When I was nine I started growing forests.

I was confused and pleased whenever I found a new grove on my lips, cheeks, chin, under my arms, in a neat line down my stomach, all over my back, on my baby brown legs, and then in that secret place that I had seen on other children but only touched sometimes on myself. I imagined these dark wiry trees hugging me wherever I went and keeping me warm and safe.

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Others were not so impressed.

Every family has its dirty words. Ours were sex, divorce, cigarettes and myreMyre means hair in Tamil. My mother hated our myre. I grew up watching her walk around with a cream white Veet moustache, rubbing my arm hairs in disgust, sitting me on piles of newspaper while she shaved me, dead hair all around my child body.  

It became the channel for her rage. It started with cleaning. Everything had to be in its place – there could never be any “clutter”, unless it was hers. There could never be anything in the sink. Every surface had to be hoovered and disinfected everyday. A wash cycle must be run at least once a day, in this family of two. Every sock and dishcloth had to be ironed. And there must never, ever be any myre. When those thick dark snakes were found coiled on our white kitchen tiles, or our green bathroom mat, or our red blue green carpets over the years, it was time to for me to press myself into the corridor walls, still and mute, as if I didn’t exist as much she couldn’t possibly shout for as long.

“I would tear my hands red and raw cleaning and keeping an eye out for the hated myre”

After a few years I learnt that crying didn’t stop anything. So I learnt to count misssissipis instead, while she knelt on all fours, trawling through the sprigs of carpet for my goddamn myre that disgusted her so much, screaming with fury. I learnt to float away from my body while her mouth moved in a big noiseless O, demanding an explanation for the myre, for the uncleanliness, for my existence, for her husband, for her unhappiness.

I learnt to clean, although in retrospect it’s clear that cleaning was not the problem. Even when I learnt to wake at six am to hoover, to come home in my free periods to disinfect, to squeeze in a few hours of schoolwork in between hours of cleaning, to tear my hands red and raw by trawling in the same all fours position, and to always always always keep an eye out for the hated myre she still moved her mouth in her loud red way. Truthfully, she hated herself and me for many reasons, one of them being our brownness.

“Hairiness is undeniably linked to brownness. And darkness is undeniably despised”

She even hated the myre on my head. It was not black or sleek like other Indians. Even though I liked my hair the way it was and didn’t see how its colour could change, she would still insist on sitting me down cross-legged and beating thick greasy coconut oil into it, hard hands punishing my roots. I felt that perhaps she hated me for assimilating too well, with my frizzy brown and strange new British accent. I would protest. I did not like her touching my scalp and neck without my consent. But my feeble “no’s” were not important. My right to my body did not exist.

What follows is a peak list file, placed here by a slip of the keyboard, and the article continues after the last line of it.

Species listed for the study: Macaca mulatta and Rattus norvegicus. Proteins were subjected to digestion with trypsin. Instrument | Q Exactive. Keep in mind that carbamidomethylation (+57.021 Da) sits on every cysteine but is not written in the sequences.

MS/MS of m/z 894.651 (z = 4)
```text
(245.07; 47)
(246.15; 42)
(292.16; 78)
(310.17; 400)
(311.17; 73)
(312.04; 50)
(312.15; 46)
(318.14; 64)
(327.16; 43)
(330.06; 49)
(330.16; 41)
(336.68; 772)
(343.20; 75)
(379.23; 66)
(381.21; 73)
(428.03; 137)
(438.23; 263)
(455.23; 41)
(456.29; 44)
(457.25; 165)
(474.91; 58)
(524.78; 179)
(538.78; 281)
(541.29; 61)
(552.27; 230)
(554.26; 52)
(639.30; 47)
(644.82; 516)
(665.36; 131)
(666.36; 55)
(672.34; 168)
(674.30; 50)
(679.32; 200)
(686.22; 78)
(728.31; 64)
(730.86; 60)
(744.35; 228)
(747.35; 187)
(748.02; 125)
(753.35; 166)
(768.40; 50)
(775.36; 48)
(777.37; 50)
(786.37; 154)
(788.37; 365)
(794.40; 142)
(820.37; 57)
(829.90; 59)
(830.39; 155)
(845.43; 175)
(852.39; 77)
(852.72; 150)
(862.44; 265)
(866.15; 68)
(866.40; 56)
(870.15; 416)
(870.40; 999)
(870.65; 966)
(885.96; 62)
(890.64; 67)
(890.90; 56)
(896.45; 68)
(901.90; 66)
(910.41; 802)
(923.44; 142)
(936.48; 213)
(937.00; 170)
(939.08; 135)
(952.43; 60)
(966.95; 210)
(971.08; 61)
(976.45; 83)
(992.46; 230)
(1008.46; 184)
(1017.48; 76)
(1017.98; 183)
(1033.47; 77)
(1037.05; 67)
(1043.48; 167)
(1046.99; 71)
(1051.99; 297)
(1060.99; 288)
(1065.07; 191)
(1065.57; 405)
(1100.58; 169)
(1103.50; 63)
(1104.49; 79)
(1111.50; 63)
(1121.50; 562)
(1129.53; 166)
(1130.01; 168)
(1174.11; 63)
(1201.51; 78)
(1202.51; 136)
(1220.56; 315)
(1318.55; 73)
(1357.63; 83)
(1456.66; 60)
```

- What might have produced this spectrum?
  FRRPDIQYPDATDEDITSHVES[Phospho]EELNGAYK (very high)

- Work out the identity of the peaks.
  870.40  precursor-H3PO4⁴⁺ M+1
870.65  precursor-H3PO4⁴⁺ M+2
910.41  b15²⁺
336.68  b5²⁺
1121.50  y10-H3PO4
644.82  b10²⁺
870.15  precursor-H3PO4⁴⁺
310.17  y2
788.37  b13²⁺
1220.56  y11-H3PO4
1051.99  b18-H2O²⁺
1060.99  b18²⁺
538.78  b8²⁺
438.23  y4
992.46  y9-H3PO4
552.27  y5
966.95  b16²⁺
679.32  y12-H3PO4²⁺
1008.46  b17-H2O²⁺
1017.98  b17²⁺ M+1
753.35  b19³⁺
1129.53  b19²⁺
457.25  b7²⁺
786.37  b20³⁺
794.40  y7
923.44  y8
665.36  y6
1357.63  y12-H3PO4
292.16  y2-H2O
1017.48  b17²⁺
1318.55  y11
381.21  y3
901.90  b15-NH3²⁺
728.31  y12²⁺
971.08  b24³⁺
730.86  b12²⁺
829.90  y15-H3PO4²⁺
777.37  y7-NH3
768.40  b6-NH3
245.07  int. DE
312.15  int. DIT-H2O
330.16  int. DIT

Hairiness is undeniably linked to brownness. And darkness is undeniably despised. The dark wiry hairs that bedded my lips so naturally at the age of nine only seemed to make the skin underneath darker and uglier. My hair was embarrassing and wrong and people made fun of it and asked why it was there. I did not then understand that whiteness was presumed blank canvas of normality that I stuck out against, in my hairy darkness. But I had a painful, prickling sense that I was not nine anymore. I was being propelled into something else – brown womanhood.

“I have memories of sitting on my dark wooden kitchen table for hours, crying with bewilderment and boredom, as she applied basin to my skin to bleach me whiter and purer and prettier”

When I speak about the pressure I experience as a woman to be beautiful, white women seem to believe we share the same struggle. We don’t. I have memories of sitting on my dark wooden kitchen table for hours, crying with bewilderment and boredom, as she and amma* applied basin to my skin to bleach me whiter and purer and prettier. I was seven. Fair & Lovely adverts played on a loop on every TV channel, educating me daily that I needed to look white to deserve acceptance. These are not isolated incidents that only occur in – as I imagine white people like to believe – ‘backwards’ Calcutta. 

I do not know one brown woman who grew up embracing her brownness, who wasn’t told she should stay out of the sun – not for fear of skin damage – but because our soft dark matter is truly hated. We are hated by our mothers, who hate in themselves their appearance and project this onto us; by ourselves, who only want to be loved; and by society, which only loves whiteness. If white women struggle to feel beautiful, that gulf is only greater for women of colour. We are raised to know that only whiteness is pureness, only whiteness is true softness and femininity, only whiteness is goodness and beauty, and our darkness is inherently unwomanly, unforgiveable, and unlovable.